4) Here's the quick-and-dirty part: it's rough and not precise, but will certainly make any major basic probs known to you, regarding the lows and mids. Im going to suggest a simple 1/3 octave series at first, which is very coarse; you could have big probs in between those freqs, but it will get you started.

    a. Get on youtube and use the test tones here: https://www.youtube.com/channel/UCRwHD3nEPeOQehdfD_qTVHQ
    b. Start a new session in your DAW and record the following tones, each at -10 level (digital) on your DAW's meter. 1 minute of each tone is plenty.

    All in Hz:
    40, 50, 80, 100, 125, 160, 200, 250, 315, 400, 500, 630

    5) Play each tone as you walk around your room. Listen for volume variations as you stalk about....you WILL hear some. There might be some spots at which certain freq's almost disappear! However, if you can get that 8' x 6' mix area sounding real even with these tones, you are well on your way. Mind, there could easily be a big prob between these freq bands but you'll have some idea whats going on.

    6) Try adjusting the mix position/speaker placement to see what if any improvements occur as a result. Just be sure to maintain a mirror-image of treatments either side of mix.

    7) Again, this is quick and dirty, pretty rough; but you NEED mix position to pass this rough test if you are serious. You want zero nulls in your mix area on these freqs

    * WARNING*
    WATCH YOUR VOLUME! YOU CAN EASILY BLOW YOUR EARS AND MONITORS WITH TEST TONES. CRANK IT UP JUST ENOUGH TO HEAR EASILY, NOT MUCH MORE! 80 DB IS PLENTY.
     
    Last edited: Nov 8, 2018
  6. ToneDeVille

    ToneDeVille Member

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    I've been using these for decades:


    They hold well, even on ceiling mounted foam. Use a tack hammer to gently tap them into the wall or ceiling and get the "T" against the foam. When it's time to remove the foam just grab the 'T" with pliers and pull.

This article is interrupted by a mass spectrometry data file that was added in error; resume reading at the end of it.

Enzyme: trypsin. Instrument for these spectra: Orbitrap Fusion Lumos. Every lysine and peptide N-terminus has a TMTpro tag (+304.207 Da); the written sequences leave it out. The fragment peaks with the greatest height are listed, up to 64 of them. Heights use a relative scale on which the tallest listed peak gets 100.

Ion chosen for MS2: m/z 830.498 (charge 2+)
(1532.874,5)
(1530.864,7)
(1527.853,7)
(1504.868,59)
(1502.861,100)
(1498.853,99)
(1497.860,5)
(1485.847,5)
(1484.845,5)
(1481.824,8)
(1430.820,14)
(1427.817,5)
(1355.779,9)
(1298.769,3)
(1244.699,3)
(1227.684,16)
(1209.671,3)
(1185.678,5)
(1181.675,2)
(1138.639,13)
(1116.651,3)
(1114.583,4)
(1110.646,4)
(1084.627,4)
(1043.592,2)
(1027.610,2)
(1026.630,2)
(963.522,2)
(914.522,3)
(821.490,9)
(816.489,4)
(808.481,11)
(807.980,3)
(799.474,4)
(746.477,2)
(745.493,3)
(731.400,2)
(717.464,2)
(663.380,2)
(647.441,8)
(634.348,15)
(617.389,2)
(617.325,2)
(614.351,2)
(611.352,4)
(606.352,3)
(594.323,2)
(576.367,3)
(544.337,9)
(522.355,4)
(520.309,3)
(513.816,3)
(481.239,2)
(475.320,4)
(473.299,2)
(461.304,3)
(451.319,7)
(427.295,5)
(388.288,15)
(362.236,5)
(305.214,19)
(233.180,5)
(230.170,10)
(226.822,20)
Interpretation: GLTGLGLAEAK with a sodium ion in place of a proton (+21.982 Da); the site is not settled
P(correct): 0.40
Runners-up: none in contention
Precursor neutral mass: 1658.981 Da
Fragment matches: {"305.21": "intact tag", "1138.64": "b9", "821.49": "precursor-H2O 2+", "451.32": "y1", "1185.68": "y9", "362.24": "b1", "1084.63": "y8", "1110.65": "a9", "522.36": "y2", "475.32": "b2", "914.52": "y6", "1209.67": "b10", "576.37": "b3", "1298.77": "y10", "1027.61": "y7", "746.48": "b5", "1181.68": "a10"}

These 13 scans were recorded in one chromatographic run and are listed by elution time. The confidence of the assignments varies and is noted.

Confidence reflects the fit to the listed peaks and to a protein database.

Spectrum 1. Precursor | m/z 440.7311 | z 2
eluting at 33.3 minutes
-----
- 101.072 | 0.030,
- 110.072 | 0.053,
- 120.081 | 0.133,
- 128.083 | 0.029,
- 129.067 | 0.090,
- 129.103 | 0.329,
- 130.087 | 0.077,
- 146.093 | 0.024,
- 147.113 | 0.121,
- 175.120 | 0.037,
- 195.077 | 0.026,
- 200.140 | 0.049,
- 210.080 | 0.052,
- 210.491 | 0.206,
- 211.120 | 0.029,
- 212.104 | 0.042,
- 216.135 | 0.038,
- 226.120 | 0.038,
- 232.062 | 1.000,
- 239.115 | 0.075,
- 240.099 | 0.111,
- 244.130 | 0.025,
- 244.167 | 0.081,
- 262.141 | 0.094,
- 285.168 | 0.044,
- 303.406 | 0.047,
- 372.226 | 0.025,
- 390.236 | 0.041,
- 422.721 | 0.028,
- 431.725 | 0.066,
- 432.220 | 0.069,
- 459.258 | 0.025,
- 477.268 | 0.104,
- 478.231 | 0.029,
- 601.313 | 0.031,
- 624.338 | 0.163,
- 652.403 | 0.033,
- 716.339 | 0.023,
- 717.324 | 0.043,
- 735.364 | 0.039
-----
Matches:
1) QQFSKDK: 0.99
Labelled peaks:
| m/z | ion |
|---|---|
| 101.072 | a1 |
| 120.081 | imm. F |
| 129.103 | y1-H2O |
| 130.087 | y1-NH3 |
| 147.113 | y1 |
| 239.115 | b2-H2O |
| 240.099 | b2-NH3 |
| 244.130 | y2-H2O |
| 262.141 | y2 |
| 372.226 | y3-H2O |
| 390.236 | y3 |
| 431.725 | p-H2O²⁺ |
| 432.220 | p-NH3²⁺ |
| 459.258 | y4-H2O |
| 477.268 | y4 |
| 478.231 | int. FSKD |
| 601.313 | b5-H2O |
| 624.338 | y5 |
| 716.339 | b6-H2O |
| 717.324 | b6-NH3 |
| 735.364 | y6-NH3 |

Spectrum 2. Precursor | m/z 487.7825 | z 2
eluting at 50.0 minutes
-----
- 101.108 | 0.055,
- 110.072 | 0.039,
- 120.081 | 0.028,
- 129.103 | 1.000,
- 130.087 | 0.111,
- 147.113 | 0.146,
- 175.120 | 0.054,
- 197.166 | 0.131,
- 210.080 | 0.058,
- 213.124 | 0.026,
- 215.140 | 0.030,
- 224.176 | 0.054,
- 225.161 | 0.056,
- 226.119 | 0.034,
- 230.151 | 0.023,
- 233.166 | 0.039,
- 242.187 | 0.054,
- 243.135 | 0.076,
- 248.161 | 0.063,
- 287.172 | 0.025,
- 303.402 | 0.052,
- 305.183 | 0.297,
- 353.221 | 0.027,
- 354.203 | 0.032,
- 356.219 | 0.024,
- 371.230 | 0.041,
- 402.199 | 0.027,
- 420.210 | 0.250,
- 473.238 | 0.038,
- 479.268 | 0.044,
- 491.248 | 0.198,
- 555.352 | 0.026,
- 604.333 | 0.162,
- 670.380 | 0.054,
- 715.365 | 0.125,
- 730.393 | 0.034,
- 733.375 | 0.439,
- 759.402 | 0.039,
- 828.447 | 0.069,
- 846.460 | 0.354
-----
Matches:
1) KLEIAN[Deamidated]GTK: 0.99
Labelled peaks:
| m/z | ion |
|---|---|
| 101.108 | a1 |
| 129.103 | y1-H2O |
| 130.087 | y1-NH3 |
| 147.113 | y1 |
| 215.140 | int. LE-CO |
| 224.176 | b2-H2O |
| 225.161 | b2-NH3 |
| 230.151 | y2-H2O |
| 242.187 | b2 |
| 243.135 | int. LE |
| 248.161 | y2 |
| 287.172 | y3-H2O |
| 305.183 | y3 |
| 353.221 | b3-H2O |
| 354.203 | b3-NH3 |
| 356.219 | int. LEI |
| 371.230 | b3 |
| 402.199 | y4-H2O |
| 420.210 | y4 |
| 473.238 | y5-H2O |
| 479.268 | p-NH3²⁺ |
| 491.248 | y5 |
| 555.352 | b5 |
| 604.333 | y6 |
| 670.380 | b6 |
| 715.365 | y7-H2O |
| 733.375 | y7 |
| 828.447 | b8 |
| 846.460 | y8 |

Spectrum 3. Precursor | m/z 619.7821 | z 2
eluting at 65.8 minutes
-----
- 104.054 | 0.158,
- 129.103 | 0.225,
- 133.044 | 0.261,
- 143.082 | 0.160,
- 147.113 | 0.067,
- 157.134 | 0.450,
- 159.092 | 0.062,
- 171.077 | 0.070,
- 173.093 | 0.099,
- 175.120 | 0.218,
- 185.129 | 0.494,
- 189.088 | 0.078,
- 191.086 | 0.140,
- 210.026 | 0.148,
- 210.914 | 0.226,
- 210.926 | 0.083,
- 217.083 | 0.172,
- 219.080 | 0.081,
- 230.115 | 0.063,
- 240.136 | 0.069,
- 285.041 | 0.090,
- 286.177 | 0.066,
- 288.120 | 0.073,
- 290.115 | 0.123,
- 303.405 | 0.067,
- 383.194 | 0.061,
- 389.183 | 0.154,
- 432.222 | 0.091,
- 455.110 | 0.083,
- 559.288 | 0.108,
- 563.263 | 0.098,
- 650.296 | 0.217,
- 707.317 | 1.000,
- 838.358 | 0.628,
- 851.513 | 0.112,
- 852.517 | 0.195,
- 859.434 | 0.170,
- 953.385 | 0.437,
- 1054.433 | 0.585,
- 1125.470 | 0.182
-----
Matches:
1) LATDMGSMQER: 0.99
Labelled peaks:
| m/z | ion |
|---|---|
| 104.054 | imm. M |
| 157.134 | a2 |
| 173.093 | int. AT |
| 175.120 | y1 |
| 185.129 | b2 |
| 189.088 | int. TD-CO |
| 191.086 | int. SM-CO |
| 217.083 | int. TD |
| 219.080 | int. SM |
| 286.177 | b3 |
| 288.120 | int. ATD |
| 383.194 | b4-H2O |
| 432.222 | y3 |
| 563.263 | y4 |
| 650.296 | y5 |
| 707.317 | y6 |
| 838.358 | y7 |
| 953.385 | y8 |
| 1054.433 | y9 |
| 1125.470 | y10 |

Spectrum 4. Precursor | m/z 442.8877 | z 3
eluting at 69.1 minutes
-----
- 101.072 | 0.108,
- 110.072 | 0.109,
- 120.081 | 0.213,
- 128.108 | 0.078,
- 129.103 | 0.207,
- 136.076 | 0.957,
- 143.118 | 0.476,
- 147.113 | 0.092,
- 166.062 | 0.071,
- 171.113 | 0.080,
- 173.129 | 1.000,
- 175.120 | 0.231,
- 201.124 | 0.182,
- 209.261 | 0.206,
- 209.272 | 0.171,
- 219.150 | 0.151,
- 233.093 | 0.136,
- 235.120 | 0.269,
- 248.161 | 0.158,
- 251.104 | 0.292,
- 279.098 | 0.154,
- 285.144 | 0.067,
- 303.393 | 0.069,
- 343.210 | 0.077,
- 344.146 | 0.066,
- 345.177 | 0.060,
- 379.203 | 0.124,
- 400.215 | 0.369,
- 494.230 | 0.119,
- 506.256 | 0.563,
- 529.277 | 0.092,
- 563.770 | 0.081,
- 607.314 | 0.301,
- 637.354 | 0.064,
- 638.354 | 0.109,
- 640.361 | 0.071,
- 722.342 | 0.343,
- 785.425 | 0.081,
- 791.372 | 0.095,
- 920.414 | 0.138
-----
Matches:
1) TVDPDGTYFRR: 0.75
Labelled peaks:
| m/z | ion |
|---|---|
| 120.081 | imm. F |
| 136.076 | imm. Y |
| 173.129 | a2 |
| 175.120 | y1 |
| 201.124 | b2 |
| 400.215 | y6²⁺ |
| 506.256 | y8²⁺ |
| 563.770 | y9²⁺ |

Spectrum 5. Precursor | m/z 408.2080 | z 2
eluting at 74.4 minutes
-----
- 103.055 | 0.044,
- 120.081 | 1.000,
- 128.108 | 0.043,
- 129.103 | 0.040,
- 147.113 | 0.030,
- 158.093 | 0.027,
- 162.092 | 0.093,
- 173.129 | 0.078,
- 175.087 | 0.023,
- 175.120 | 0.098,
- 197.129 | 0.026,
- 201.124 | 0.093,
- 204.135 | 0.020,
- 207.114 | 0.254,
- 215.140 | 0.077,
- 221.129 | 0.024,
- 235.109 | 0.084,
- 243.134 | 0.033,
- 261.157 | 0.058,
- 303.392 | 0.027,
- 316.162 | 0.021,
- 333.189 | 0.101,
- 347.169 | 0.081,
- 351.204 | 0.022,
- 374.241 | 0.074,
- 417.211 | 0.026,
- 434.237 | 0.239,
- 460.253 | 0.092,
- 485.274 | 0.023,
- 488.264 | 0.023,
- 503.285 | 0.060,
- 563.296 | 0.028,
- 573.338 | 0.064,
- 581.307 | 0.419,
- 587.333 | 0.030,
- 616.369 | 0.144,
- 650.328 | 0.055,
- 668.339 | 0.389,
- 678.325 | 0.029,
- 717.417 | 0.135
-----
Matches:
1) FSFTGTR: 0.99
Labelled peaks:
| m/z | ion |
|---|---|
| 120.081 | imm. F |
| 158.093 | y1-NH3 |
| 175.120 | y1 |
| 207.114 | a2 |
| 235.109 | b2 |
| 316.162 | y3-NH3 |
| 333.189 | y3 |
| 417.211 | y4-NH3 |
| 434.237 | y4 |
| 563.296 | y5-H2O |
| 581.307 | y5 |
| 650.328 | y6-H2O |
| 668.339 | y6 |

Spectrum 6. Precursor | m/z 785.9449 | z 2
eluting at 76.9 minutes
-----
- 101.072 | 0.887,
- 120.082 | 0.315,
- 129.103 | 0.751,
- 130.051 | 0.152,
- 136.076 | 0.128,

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  7. jmoose

    jmoose Member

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    FWIW - haven't had time to read it all, but yes indeed foam is pretty terrible for absorbing low end but there are a few tricks to help

    #1 - Those bass traps? Pretty damn useless if you stick one in every corner. Best method is to stack 'em floor to ceiling in a single corner. Then they'll start to actually do something...

    #2 - If you mount the 1x1 panels on a sheet of pegboard or some other thin plywood, take a hole saw or large spade bit and drill a few holes in the back. Not a ton, but a handful... and then mount the whole sheet off the wall using rubber spacers or grommets. I typically use hockey pucks. The extra inch of space gives a bit of pass through & re absorption which doesn't quite double the effectiveness, but we're getting there...
     
  8. Terry McInturff

    Terry McInturff 40th Anniversary of guitar building! Gold Supporting Member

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    BTW it's extremely common in control rooms of many sorts to have big dip (at mix) at around the 125Hz area, or thereabouts. A biggish bump at around 60Hz with a big ditch at around 100-150 is the culprit for lots of bass heavy mixes! Even in rather decently treated environments.
     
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  9. Anthony Newcomb

    Anthony Newcomb Silver Supporting Member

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    Thanks Terry for that informative post, much appreciated! I've got a good amount of patience so I think I can tackle the task at hand. I hope to start getting foam up this weekend.

    So I was thinking about my room's shape, as it's kinda small and pretty square which I read can potentially increase the chances of bass issues...but, one end of the room (which will be to my back) has wood doors with angled louvres almost all the way across the wall which enclose one huge closet packed full of clothing on hangers and stacks of jeans and shoes. I'm hoping this might help to eat low frequencies like a bass trap? There is one door and one small window.

    Anyways, here's a couple pics. The desk is kinda close to where I'd like it to be, but nothing's been hooked up and tested in the room yet so its position may have to change a bit. When my chair is in the mixing position, it lands at about 40% from the wall (50% being the room's center)

    [​IMG]

    [​IMG]